Protein phosphorylation is the primary mean of regulation of protein biological activity. As such, communication and signaling within cells is controlled by minute changes of the phosphorylation status of proteins involved. Protein histidine phosphorylation is often referred to as being part of the hidden or missing phosphoproteome. Indeed, while in recent years evidence that histidine phosphorylation plays important biological roles in eukaryotes slowly accumulated, the lack of adequate analytical methods to study the labile histidine phosphorylation constituted the biggest hurdle to the large-scale study of histidine phosphorylation and ipso facto to the unraveling of the full extent of its biological roles. When considering the known crucial biological roles of canonical Ser/Thr/Tyr phosphorylations, it becomes obvious that exploring this so-called hidden phosphoproteome could have potentially important biological implications. This is why during my PhD we focused on the development of mass spectrometry-based analytical strategies to study protein histidine phosphorylation.
We developed a unique method capable of enriching histidine phosphorylated peptides and providing site-specific localization and quantification, a prerequisite to understand the roles of histidine phosphorylation at a molecular level. To do so, we challenged a well-established dogma and demonstrated for the first time that under the right experimental conditions, immobilized metal affinity chromatography (IMAC) is suitable for the enrichment of histidine phosphorylation at the peptide level. Along the way, we identified nucleic acid-containing biomolecules as the main contaminants in phospho-enriched samples after affinity chromatography. We tackled this problem by developing a robust and efficient sample preparation protocol, incorporating nucleic acid enzymatic digestion and protein precipitation. As a result, we were able to improve the number of STY phosphorylation sites identified by more than 50% in human cell lines, and by more than 10 times in bacteria, whose phosphoproteomes are notoriously difficult to analyze.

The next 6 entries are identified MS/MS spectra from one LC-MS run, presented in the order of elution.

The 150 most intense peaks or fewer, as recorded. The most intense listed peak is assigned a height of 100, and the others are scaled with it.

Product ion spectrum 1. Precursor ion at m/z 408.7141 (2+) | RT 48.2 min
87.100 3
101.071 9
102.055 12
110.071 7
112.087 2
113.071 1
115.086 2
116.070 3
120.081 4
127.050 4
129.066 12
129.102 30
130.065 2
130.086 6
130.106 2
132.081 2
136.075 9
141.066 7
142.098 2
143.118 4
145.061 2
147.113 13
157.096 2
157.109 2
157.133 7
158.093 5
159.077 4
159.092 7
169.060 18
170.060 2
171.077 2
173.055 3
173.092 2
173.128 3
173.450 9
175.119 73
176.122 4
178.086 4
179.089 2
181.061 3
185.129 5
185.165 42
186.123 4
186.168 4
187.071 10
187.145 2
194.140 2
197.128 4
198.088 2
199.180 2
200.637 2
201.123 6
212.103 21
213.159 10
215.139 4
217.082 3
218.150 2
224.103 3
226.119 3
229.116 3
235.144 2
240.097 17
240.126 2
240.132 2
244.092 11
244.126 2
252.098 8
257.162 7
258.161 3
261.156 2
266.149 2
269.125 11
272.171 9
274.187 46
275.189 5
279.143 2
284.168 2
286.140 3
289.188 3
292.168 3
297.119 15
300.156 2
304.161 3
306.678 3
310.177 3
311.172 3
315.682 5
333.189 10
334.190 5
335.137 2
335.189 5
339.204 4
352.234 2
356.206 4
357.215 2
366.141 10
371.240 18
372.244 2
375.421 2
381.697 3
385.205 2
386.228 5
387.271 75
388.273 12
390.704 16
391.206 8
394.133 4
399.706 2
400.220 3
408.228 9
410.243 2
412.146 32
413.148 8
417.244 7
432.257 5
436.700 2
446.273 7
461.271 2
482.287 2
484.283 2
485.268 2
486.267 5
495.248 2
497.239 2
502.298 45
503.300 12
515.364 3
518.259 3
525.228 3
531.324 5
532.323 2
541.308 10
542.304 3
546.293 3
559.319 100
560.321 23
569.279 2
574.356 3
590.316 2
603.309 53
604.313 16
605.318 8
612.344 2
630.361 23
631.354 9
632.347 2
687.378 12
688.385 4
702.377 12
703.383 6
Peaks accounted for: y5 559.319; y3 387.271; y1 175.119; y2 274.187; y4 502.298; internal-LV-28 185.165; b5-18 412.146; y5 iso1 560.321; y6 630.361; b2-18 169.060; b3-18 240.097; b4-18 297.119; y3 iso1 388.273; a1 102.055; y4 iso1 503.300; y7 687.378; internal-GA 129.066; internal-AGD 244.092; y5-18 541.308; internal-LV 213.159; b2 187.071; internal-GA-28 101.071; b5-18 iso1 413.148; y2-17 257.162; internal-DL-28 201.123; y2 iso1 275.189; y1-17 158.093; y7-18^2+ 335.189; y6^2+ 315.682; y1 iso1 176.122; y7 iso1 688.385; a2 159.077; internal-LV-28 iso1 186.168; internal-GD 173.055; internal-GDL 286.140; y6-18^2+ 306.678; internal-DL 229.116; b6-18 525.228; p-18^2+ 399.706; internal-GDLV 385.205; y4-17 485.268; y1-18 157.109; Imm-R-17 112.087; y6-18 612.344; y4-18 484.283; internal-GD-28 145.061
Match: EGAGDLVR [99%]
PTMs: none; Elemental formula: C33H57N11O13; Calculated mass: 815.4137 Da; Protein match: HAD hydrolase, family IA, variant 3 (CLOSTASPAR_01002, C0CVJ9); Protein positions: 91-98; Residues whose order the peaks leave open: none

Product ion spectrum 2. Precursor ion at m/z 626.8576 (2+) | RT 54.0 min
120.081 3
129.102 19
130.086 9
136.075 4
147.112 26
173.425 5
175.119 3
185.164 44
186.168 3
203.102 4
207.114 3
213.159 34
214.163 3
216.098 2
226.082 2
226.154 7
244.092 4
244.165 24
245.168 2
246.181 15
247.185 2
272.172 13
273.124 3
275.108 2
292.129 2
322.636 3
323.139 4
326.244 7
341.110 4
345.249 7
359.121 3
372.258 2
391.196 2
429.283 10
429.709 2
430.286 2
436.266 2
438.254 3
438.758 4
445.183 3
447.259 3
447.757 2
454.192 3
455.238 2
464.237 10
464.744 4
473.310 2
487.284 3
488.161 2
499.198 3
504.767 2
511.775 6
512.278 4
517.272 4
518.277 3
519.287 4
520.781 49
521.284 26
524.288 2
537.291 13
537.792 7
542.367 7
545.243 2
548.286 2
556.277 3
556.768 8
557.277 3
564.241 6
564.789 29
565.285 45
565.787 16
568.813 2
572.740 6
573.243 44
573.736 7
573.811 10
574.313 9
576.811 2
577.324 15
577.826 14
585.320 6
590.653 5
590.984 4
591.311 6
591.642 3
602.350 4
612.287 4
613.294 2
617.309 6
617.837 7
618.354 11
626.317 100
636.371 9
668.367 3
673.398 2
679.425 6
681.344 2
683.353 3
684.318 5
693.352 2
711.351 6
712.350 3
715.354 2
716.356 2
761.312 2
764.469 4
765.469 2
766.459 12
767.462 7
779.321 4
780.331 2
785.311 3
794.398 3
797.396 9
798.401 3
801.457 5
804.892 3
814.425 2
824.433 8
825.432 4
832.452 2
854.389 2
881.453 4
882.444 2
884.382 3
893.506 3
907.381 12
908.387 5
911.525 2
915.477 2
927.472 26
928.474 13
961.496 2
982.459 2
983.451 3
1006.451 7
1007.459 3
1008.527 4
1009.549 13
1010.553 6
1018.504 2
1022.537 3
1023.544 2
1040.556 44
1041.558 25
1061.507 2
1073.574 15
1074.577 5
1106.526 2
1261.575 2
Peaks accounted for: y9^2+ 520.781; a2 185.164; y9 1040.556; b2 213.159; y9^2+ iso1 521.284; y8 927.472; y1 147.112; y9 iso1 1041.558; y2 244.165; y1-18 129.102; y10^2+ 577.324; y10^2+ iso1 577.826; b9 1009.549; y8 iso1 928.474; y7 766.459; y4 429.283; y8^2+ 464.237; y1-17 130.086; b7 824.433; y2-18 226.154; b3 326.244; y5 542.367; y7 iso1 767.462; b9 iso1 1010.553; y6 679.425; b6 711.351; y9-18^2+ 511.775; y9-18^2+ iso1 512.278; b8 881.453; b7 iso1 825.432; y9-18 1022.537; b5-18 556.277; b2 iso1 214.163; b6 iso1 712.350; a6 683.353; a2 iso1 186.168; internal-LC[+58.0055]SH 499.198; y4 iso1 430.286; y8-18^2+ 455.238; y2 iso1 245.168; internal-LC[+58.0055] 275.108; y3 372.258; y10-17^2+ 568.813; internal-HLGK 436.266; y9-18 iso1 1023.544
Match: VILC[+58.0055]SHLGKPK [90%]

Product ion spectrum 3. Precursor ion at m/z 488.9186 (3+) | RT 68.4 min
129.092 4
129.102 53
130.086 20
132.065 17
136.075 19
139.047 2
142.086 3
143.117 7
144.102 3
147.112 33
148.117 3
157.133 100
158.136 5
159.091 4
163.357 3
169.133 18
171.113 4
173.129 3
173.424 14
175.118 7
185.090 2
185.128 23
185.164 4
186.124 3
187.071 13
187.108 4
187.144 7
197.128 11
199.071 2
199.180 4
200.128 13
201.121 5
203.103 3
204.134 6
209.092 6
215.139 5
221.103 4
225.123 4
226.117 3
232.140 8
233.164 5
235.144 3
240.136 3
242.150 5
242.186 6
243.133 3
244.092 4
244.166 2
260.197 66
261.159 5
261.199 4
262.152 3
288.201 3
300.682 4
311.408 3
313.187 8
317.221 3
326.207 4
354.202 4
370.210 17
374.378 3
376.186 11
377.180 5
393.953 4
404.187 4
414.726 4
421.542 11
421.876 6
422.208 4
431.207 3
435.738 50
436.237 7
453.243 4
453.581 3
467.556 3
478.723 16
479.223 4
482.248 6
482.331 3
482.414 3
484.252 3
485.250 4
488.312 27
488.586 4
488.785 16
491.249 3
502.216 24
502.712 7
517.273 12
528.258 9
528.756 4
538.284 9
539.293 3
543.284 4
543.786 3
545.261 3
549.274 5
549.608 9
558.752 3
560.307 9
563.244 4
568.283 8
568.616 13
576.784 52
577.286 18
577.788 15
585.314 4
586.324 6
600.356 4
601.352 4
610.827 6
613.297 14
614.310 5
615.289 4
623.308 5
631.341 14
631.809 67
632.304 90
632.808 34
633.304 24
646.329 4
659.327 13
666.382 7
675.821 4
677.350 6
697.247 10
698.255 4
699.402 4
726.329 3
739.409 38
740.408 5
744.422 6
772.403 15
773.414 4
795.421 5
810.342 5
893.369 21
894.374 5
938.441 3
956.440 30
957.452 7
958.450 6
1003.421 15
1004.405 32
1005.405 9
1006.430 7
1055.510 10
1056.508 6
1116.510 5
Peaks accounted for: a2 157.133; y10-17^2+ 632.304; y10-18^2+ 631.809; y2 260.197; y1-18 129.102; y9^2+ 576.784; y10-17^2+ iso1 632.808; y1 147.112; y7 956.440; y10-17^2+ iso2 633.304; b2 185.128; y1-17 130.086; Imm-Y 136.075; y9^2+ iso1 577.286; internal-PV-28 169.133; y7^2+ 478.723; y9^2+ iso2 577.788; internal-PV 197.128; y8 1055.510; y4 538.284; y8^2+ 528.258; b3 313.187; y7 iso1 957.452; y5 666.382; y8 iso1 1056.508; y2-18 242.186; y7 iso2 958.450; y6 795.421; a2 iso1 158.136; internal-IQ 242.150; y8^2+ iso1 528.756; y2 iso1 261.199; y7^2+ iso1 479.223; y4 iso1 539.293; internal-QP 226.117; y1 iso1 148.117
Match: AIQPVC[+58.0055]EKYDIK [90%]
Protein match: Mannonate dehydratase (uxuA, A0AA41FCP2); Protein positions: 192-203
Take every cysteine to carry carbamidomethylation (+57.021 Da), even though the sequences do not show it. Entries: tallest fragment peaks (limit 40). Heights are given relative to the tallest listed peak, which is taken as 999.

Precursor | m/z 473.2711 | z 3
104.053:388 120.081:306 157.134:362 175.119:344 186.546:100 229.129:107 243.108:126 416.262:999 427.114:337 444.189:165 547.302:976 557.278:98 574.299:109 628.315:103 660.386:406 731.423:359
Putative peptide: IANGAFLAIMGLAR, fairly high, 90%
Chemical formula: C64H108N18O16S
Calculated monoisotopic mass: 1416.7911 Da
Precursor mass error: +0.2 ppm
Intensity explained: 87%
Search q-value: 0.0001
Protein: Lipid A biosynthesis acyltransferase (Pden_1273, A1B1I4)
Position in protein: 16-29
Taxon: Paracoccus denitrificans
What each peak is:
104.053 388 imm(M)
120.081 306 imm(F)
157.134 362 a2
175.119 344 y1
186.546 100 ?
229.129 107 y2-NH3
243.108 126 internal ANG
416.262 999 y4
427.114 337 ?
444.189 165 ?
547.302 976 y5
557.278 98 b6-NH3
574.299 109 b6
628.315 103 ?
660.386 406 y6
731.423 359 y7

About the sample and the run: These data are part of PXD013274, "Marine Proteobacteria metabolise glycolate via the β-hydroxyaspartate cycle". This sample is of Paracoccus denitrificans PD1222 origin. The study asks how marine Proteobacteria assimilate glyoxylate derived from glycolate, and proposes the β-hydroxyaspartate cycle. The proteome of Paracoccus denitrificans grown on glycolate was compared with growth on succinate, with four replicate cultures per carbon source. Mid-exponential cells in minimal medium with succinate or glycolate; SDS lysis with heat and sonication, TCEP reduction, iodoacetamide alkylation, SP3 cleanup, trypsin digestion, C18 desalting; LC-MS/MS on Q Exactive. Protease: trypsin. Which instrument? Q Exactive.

After further optimizations allowing the preservation of histidine phosphorylation, we applied this workflow to study phosphorylation in E. coli. This resulted in the largest reported bacterial phosphoproteome to date, allowing us to see well beyond the classically observed phosphorylation events on high abundant metabolic enzymes. Remarkably, around 10% of the identified phosphosites were on histidine residues. We showed that our method is sensitive and reproducible in term of both identification and quantification of histidine phosphosites.
Commonly used collision induced dissociation methods are often not suitable to obtain unambiguous phosphosites localization. We thus investigated new approaches to confidently localize histidine phosphosites. We report that the phosphohistidine immonium ion constitutes a signature of the presence of a histidine phosphorylation within a peptide. We used this unique feature to develop a new MS-based strategy combining both the presence of the immonium ion and electron transfer dissociation-based fragmentation to provide precise identification and localization of histidine phosphosites.
In conclusion, this work paves the way for the study of the elusive histidine phosphorylation and more generally of long-neglected phosphorylation dynamics in microorganisms.